Louisiana Legislature More Concerned About Redistricting Lawsuits than Equity

Photo Credit: Martin Haase, Wikimedia

Louisiana Republicans have spent tens of thousands of dollars over the last several months in an attempt to avoid lawsuits while maintaining the status quo, rather than focusing on creating statewide equity during the redistricting process.

Louisiana Senate President Page Cortez and House Speaker Clay Schexnayder hired the BakerHostetler law firm for a period of three months under a $10,000 per month minimum retainer. The firm’s duty is ostensibly to provide “redistricting advice” to legislators submitting maps during the contentious process. However, only Cortez and Schexnayder are entitled to the firm’s resources and expertise – in spite of the fact that the firm is being paid with public funds and is supposedly being paid to work for the entire state Senate and House of Representatives.

In fact, state Democrats noted after an article published in the Louisiana Illuminator revealed the existence of the contract that they hadn’t even been informed the firm had been hired.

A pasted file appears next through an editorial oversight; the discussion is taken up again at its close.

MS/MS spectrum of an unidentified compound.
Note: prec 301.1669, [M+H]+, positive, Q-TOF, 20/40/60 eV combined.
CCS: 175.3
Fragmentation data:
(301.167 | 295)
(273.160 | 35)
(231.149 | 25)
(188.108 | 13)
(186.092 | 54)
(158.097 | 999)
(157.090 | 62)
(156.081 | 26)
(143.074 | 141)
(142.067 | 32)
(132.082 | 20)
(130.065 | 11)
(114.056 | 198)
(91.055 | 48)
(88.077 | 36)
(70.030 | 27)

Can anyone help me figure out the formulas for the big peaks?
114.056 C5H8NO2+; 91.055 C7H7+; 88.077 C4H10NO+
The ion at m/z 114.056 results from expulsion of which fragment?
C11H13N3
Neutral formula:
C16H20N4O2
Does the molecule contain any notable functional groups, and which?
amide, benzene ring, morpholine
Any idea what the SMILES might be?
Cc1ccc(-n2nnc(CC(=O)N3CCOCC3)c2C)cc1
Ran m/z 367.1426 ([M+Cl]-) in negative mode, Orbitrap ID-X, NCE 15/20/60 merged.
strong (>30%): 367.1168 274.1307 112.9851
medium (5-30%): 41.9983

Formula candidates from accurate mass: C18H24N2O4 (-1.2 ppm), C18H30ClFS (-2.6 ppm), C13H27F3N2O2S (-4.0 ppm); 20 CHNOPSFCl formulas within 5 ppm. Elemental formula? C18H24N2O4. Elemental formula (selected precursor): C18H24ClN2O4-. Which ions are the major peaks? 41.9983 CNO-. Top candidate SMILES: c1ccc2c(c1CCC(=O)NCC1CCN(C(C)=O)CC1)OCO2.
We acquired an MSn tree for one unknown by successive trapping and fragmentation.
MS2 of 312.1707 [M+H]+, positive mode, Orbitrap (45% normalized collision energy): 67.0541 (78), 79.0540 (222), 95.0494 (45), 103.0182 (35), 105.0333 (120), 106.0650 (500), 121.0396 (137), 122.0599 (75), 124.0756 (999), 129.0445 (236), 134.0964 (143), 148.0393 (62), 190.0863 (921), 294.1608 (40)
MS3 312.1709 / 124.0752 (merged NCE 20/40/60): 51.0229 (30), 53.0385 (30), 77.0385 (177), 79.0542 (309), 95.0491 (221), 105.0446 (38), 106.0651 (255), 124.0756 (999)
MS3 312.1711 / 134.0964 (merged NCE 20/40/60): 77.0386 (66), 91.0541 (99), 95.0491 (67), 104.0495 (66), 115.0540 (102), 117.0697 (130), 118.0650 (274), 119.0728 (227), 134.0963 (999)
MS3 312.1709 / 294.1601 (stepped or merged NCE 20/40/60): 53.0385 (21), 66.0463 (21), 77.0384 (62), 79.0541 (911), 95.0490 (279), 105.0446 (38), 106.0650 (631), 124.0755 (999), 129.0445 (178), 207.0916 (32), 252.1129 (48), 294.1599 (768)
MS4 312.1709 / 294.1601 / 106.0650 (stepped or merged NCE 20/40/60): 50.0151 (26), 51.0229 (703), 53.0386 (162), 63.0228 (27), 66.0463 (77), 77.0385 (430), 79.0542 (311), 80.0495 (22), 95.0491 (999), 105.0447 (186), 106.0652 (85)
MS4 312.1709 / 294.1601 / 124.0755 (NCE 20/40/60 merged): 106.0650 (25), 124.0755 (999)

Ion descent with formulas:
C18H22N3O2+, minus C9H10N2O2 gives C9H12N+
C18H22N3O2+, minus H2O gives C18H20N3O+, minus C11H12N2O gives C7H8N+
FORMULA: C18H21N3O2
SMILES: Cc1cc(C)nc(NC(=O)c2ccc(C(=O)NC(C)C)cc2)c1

On Tuesday Sen. Sharon Hewitt (R-Slidell) noted during debate that she had consulted with an attorney from BakerHostetler about whether her map – which has passed the Louisiana Senate – complied with federal voting rights laws. However, Sen. Cleo Fields (D-Baton Rouge), who has filed several alternatives to Hewitt’s maps says he was never given the chance to talk to the firm’s attorneys – he wasn’t even aware they’d been hired.

“If they are going to defend Sen. Hewitt’s map and no other senators have spoken to them, who are they defending,” asked Sen. Karina Jackson (D-Monroe).

Civil rights organizations have been pushing for the Legislature to add additional majority-Black districts to the voting map, given that Black residents make up a third of Louisiana’s total population. However, so far Republican legislators have been unwilling to do so. Several civil rights groups have threatened to pursue legal challenges on the grounds that maps without additional majority-Black districts would disenfranchise the state’s Black voters and two lawsuits over redistricting have already been filed in Louisiana.

“If you were being sued wouldn’t you hire a lawyer? It’s common sense,” Cortez said. He maintains that the existing lawsuits are the main reason for hiring the firm, in spite of the fact that the firm was consulted on Hewitt’s map.

How any legal challenges will fare is currently questionable, as the US Supreme Court recently froze a lower court’s order blocking Alabama’s redrawn map of US Congressional districts. Three federal judges had previously ruled that the map was discriminatory against Black voters, but the conservative-majority US Supreme Court disagreed in a 5-4 decision.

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